John D. Haynes House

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John and Dorothy Haynes House
View off the Great Room..tif
View of the lawn with the house in the background
John D. Haynes House is located in Indiana
John D. Haynes House
Location 3901 North Washington Road, Fort Wayne, Indiana [2]
Coordinates 41°4′14″N 85°11′27″W / 41.07056°N 85.19083°W / 41.07056; -85.19083Coordinates: 41°4′14″N 85°11′27″W / 41.07056°N 85.19083°W / 41.07056; -85.19083
Area 1 acre (0.40 ha)
Built 1952
Architect Frank Lloyd Wright
Architectural style Usonian
Governing body John D. Haynes House Conservancy
NRHP Reference # 04000635 [1]
Added to NRHP June 22, 2004

The John D. Haynes House is a private residence in Fort Wayne, Indiana designed by Frank Lloyd Wright. The house is a small and modest Usonian design in Chicago Common Brick, Red Tidewater Cypress with gravity heating.

The gallery is offset to meet the rear of the great room at its center, rather than typically to one side. A music room and three bedrooms drop off this gallery. The plan thus generated is an outside T, with great room facing southwest and southeast, bedrooms looking southeast to the morning sun. The gabled roofing is asymmetrical.

Plans for a fourth bedroom off the back of the gallery, asked for when Mrs. Haynes again became pregnant, and a tool storage room plus a bathhouse and a swimming pool at the music room were never realized. With a family grown too large for this compact house, Haynes built a circular home on an adjacent site.

The house was designed inside the original layout of the Wildwood Park development which was designed by the noted American landscape architect, Arthur Asahel Shurcliff.[citation needed] The house was listed on the National Register of Historic Places in 2004,[1] and the Historic Preservation Review Board declared the property a Local Historic District in April 2008, at the request of the out-of-state owner. In 2010, the owner asked the Historic Preservation Review Board to rescind the historic designation, a request they rejected, citing his failure to explain his change of mind as a factor in their decision.[3]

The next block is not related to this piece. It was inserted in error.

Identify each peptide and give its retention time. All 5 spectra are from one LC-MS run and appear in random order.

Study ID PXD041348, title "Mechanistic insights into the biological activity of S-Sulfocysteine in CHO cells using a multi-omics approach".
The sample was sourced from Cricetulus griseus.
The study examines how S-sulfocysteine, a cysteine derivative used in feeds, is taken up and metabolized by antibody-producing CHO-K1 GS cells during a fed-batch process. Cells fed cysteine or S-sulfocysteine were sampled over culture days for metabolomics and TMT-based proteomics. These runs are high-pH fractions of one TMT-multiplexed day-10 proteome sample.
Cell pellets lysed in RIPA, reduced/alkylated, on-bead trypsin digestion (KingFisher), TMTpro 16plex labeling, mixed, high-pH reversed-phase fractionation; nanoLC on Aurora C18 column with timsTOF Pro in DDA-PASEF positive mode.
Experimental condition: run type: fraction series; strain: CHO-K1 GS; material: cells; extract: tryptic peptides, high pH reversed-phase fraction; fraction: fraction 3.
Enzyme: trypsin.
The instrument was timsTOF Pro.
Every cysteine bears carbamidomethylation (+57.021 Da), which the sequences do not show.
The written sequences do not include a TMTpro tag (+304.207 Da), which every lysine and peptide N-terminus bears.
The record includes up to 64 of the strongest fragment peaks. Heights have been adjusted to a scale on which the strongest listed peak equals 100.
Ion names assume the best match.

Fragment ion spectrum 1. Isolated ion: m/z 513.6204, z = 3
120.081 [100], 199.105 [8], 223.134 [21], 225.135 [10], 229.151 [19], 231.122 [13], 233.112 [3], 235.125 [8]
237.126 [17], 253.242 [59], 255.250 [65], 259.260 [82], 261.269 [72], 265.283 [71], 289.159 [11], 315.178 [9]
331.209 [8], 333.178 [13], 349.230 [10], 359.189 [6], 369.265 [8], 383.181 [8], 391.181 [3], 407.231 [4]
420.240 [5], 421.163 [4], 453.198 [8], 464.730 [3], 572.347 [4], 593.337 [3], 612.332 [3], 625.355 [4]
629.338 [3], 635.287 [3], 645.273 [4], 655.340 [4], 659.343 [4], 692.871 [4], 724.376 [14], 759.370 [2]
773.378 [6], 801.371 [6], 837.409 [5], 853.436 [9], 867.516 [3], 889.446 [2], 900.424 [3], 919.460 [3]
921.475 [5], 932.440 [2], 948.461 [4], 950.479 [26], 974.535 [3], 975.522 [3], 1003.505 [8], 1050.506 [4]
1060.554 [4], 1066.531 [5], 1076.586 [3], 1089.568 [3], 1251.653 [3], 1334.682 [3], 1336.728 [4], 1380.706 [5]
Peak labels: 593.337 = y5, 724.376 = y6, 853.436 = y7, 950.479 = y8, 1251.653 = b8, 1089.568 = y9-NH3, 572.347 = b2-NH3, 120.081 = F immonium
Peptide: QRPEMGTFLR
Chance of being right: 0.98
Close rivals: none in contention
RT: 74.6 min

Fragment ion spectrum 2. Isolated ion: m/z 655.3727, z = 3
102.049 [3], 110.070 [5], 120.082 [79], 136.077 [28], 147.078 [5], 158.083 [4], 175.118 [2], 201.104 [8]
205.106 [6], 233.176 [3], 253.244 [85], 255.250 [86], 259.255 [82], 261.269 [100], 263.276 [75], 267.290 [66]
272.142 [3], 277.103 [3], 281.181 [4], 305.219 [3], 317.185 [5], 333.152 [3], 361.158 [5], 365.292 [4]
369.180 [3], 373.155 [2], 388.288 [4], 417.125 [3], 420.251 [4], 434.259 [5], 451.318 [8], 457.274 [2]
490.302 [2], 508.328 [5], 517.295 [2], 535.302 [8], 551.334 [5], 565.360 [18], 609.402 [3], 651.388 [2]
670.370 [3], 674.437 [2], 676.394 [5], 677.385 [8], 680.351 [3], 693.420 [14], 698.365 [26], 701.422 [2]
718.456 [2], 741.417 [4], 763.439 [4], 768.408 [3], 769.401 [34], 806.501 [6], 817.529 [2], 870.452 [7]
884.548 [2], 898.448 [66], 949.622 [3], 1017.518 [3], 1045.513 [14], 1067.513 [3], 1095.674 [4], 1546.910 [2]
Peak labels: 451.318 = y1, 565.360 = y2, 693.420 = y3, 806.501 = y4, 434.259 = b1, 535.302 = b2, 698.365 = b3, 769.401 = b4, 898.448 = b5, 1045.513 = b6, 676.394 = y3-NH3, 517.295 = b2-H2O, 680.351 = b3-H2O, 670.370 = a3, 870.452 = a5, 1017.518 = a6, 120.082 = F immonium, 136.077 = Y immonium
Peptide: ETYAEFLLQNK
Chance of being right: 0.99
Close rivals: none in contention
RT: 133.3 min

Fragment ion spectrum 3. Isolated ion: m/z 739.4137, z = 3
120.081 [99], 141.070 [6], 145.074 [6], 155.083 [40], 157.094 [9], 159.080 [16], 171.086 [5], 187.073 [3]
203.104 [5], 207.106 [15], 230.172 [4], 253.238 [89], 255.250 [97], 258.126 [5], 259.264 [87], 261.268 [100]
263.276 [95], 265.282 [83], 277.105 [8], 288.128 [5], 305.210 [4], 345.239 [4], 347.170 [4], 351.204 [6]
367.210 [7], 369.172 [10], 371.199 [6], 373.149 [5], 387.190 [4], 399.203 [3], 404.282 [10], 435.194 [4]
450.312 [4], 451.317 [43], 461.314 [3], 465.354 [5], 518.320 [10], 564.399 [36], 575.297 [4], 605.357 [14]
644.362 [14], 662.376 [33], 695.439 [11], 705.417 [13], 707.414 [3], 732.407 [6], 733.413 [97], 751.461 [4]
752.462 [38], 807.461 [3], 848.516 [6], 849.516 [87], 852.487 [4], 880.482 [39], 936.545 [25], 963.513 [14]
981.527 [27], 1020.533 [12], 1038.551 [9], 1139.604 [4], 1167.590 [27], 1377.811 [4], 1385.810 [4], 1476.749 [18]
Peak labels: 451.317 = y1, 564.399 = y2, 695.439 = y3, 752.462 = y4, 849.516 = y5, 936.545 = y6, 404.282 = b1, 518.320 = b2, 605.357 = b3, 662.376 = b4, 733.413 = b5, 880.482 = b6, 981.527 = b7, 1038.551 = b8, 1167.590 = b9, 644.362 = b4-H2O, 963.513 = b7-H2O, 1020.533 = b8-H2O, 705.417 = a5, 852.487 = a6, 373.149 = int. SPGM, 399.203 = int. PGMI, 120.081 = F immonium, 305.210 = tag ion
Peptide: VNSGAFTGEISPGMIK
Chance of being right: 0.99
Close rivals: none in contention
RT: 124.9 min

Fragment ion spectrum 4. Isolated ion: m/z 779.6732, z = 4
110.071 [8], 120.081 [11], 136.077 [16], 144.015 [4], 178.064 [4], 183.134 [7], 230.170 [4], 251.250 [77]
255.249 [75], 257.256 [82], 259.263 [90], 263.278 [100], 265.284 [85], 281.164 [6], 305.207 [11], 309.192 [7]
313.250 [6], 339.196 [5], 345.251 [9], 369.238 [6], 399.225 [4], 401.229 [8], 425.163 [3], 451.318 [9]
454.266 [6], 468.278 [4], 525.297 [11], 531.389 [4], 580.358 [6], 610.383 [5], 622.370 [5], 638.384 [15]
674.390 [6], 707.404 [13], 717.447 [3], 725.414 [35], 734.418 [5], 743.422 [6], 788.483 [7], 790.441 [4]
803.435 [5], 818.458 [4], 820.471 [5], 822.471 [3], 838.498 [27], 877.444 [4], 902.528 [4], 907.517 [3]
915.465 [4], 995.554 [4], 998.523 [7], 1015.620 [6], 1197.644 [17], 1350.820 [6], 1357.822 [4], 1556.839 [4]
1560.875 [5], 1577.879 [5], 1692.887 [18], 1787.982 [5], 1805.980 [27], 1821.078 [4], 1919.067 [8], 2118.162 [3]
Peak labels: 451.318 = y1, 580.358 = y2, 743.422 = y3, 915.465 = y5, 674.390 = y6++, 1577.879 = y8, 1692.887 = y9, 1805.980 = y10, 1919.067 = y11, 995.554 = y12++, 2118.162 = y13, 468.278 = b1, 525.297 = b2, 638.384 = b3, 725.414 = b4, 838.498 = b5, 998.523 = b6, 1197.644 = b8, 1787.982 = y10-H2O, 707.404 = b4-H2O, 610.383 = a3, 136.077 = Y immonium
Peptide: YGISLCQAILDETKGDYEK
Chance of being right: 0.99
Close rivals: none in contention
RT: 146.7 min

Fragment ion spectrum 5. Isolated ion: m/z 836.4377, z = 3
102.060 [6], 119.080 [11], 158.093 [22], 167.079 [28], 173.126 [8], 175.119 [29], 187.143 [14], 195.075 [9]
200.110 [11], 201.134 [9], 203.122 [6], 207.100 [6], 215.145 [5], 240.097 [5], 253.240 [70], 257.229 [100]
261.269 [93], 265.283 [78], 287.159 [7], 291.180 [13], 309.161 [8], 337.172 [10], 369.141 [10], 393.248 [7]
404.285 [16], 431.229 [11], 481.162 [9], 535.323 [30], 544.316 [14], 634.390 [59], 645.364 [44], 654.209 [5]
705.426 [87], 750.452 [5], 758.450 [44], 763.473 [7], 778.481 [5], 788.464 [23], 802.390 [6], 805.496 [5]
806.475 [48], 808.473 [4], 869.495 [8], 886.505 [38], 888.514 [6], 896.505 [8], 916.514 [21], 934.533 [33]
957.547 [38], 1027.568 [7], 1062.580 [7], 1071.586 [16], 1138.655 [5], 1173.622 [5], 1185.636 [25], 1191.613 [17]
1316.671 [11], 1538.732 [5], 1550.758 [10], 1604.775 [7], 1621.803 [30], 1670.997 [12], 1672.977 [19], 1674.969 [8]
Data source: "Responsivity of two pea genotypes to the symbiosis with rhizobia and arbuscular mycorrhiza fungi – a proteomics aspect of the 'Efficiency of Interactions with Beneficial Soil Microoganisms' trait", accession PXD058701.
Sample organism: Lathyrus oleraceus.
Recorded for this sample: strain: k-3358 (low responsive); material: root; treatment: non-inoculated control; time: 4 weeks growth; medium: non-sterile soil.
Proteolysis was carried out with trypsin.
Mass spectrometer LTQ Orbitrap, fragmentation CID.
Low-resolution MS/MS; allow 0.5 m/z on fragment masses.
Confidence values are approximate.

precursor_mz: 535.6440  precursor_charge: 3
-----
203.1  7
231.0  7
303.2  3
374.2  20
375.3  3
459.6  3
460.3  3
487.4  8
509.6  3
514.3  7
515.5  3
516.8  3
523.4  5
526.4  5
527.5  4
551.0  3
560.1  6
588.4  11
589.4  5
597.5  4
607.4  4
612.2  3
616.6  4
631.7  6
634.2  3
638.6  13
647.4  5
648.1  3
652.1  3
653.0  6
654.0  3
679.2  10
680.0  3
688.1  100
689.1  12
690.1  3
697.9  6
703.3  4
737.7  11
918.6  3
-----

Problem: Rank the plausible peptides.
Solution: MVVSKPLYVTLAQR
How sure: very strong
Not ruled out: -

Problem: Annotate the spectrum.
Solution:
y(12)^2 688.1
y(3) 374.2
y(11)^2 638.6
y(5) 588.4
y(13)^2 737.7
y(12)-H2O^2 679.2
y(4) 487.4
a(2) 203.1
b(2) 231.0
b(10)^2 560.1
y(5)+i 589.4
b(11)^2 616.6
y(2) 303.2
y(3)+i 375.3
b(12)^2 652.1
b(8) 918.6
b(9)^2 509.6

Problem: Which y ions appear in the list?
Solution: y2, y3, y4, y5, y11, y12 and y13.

1. ^ a b "National Register Information System". National Register of Historic Places. National Park Service. 2010-07-09. 
  2. ^ Revised Agenda, Indiana Historic Preservation Review Board, 2004-04-28, 3. Accessed 2011-07-28.
  3. ^ Kevin Leininger (2013). "Should history trump private property rights? -". Retrieved March 30, 2013. 
  • Storrer, William Allin. The Frank Lloyd Wright Companion. University Of Chicago Press, 2006, ISBN 0-226-77621-2 (S.323)
  • Frank Lloyd Wright Complete Works 1943–1959, by Bruce Brooks Pfeiffer and Peter Gössel (editor) (2009, Taschen; ISBN 978-3-8228-5770-0). First in a series of three monographs featuring all of Wright's 1,100 designs, both realized and unrealized.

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